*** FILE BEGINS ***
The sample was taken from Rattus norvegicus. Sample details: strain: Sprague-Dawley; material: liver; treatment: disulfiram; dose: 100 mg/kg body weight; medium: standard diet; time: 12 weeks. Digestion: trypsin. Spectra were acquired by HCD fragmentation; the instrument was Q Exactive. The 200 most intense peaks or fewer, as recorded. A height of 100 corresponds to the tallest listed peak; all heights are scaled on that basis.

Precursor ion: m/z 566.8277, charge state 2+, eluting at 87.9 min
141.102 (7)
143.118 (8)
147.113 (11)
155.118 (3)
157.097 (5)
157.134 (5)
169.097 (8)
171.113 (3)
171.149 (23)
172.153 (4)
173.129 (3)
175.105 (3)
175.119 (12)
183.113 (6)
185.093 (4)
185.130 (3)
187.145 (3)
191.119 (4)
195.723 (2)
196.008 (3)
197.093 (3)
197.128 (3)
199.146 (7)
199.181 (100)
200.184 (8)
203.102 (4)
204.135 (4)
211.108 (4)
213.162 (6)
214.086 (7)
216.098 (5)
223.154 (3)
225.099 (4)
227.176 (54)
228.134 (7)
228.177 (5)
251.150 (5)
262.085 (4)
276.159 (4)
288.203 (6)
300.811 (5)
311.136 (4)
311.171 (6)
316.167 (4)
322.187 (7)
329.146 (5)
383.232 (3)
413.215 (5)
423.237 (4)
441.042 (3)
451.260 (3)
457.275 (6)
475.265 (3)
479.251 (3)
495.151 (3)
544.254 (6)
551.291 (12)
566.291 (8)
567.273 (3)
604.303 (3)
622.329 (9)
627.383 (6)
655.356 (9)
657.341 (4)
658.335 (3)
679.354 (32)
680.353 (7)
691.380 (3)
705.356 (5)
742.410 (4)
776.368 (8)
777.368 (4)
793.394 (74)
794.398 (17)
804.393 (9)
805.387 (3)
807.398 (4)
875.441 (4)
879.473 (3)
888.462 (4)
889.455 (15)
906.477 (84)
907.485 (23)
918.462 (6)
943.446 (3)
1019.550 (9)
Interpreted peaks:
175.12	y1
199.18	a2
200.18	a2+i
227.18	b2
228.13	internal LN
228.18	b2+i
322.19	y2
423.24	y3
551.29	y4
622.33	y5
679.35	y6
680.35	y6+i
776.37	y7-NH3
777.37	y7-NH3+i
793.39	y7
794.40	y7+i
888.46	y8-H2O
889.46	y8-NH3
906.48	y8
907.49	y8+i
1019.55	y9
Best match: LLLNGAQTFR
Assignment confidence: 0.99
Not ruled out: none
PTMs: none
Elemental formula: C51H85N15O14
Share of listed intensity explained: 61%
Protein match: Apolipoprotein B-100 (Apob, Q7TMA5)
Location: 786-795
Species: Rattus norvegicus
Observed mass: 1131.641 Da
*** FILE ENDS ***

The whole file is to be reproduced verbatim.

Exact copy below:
The sample was taken from Rattus norvegicus. Sample details: strain: Sprague-Dawley; material: liver; treatment: disulfiram; dose: 100 mg/kg body weight; medium: standard diet; time: 12 weeks. Digestion: trypsin. Spectra were acquired by HCD fragmentation; the instrument was Q Exactive. The 200 most intense peaks or fewer, as recorded. A height of 100 corresponds to the tallest listed peak; all heights are scaled on that basis.

Precursor ion: m/z 566.8277, charge state 2+, eluting at 87.9 min
141.102 (7)
143.118 (8)
147.113 (11)
155.118 (3)
157.097 (5)
157.134 (5)
169.097 (8)
171.113 (3)
171.149 (23)
172.153 (4)
173.129 (3)
175.105 (3)
175.119 (12)
183.113 (6)
185.093 (4)
185.130 (3)
187.145 (3)
191.119 (4)
195.723 (2)
196.008 (3)
197.093 (3)
197.128 (3)
199.146 (7)
199.181 (100)
200.184 (8)
203.102 (4)
204.135 (4)
211.108 (4)
213.162 (6)
214.086 (7)
216.098 (5)
223.154 (3)
225.099 (4)
227.176 (54)
228.134 (7)
228.177 (5)
251.150 (5)
262.085 (4)
276.159 (4)
288.203 (6)
300.811 (5)
311.136 (4)
311.171 (6)
316.167 (4)
322.187 (7)
329.146 (5)
383.232 (3)
413.215 (5)
423.237 (4)
441.042 (3)
451.260 (3)
457.275 (6)
475.265 (3)
479.251 (3)
495.151 (3)
544.254 (6)
551.291 (12)
566.291 (8)
567.273 (3)
604.303 (3)
622.329 (9)
627.383 (6)
655.356 (9)
657.341 (4)
658.335 (3)
679.354 (32)
680.353 (7)
691.380 (3)
705.356 (5)
742.410 (4)
776.368 (8)
777.368 (4)
793.394 (74)
794.398 (17)
804.393 (9)
805.387 (3)
807.398 (4)
875.441 (4)
879.473 (3)
888.462 (4)
889.455 (15)
906.477 (84)
907.485 (23)
918.462 (6)
943.446 (3)
1019.550 (9)
Interpreted peaks:
175.12	y1
199.18	a2
200.18	a2+i
227.18	b2
228.13	internal LN
228.18	b2+i
322.19	y2
423.24	y3
551.29	y4
622.33	y5
679.35	y6
680.35	y6+i
776.37	y7-NH3
777.37	y7-NH3+i
793.39	y7
794.40	y7+i
888.46	y8-H2O
889.46	y8-NH3
906.48	y8
907.49	y8+i
1019.55	y9
Best match: LLLNGAQTFR
Assignment confidence: 0.99
Not ruled out: none
PTMs: none
Elemental formula: C51H85N15O14
Share of listed intensity explained: 61%
Protein match: Apolipoprotein B-100 (Apob, Q7TMA5)
Location: 786-795
Species: Rattus norvegicus
Observed mass: 1131.641 Da